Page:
Stephens upgrades focus on accessibility

Two men pour concrete in Stephens to create a platform

Crew members from Marshalltown-based JDA Construction pour one of three concrete platforms on the first floor of Stephens Auditorium for theater guests who use wheelchairs. The project increases wheelchair seating capacity from six to 18 guests. Photo by Christopher Gannon.

Summer projects inside Stephens Auditorium will triple the seating for theater guests who use wheelchairs and replace and expand guard rails in the upper levels of the building. All of the work should be complete when Ringo Starr and his band take the stage Sept. 5. Attendees at the College of Veterinary Medicine's white coat ceremony (Aug. 17) or President Wendy Wintersteen's installation (Sept. 21) also will notice the improvements.

Stephens Auditorium turns 50 next year, and its 1969 opening predates federal legislation on accessibility.

Tammy Koolbeck, executive director of the Iowa State Center, said accessibility and restrooms at Stephens have been constant meeting topics since she started in the post in 2015. A 2013 feasibility study addressed the issues, but the $30 million cost to renovate was prohibitive.

"These two areas were affecting the quality of our patrons' experiences at Stephens, even though our staff did everything they could to accommodate our wheelchair and limited mobility patrons in locations that were less than ideal," she said. "We knew we needed to move the needle somehow."

Koolbeck said planning for the upgrades goes back to spring 2016, with facilities planning and management coming on board last fall to assist with design drawings and bidding the project.

Wheelchair seating for 18

Seating modifications in Stephens targeted seat rows either at ground level or adjacent to an elevator. Iowa State's maintenance and improvement committee awarded $42,000 from the university services facilities overhead use fund to pay for the changes.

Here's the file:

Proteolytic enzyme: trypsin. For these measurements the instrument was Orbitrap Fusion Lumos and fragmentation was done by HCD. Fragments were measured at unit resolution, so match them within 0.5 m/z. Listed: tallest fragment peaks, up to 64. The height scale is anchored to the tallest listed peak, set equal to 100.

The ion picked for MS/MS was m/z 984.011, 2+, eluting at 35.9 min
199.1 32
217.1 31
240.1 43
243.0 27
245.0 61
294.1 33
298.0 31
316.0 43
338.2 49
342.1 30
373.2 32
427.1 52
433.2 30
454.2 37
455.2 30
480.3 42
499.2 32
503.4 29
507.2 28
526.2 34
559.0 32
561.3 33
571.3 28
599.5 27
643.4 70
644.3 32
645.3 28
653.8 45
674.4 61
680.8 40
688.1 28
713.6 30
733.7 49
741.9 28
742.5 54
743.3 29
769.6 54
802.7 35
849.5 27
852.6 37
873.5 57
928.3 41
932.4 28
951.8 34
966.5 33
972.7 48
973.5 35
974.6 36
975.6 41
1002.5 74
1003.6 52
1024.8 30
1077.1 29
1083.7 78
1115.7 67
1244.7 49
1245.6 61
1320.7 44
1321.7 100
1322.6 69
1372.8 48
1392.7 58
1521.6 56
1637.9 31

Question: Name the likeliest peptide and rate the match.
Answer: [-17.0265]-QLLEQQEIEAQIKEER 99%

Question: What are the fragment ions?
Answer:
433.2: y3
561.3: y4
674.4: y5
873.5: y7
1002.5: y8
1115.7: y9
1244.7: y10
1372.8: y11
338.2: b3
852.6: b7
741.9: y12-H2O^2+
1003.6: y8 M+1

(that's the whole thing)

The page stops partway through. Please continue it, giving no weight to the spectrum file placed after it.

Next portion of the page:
Near the back of the main floor, a total of 46 theater seats were removed at the ends of rows 30 and 31. In their place, poured concrete platforms each provide space for up to six wheelchairs and chairs for companions. Both of these areas are within 15 yards of an elevator.

Closer to the stage, 42 theater seats were removed from the west end of rows 10 and 11 for another two-row platform, also with a capacity for six wheelchairs and companion seating. Row 11 is on the same level as, and adjacent to, the ground-level accessible entrance at Stephens' southwest corner.

Still, it's not a perfect option -- yet. Koolbeck noted there are no restrooms on this level of Stephens, though there are plans to add them, pending private fundraising (see below). In the meantime, guests in wheelchairs seated in row 11 would have to exit Stephens at the southwest corner and re-enter the building at the northwest corner to use a restroom. She said Stephens ushers will assist with this move until ground-level restrooms are completed.

Mid-house aisle

While it's more about convenience than accessibility, crews also removed all 61 seats in row 12 last month to create a middle aisle across Stephens. Previously, patrons had to use the outer staircases to traverse the theater, Koolbeck said.


Beginning Aug. 6, crews will remove the guard rails at the front of Stephens' three balconies and loges and replace them with railing that sits a few inches higher. They also will install handrails on the end of each row and side wall in the balconies. A lead gift helped launch this project, which Koolbeck estimates at between $70,000 and $100,000, depending on fluctuations in steel prices.

Up next

Koolbeck said fundraising will begin soon for two more projects in Stephens.

  • Renovating the building's southwest entrance to make it fully accessible and reclaiming a section of the backstage area for an accessible, gender-neutral restroom with multiple individual stalls will cost up to $750,000.
  • Adding LED stair lighting and handrails at either end of each row on the main floor will cost an estimated $200,000.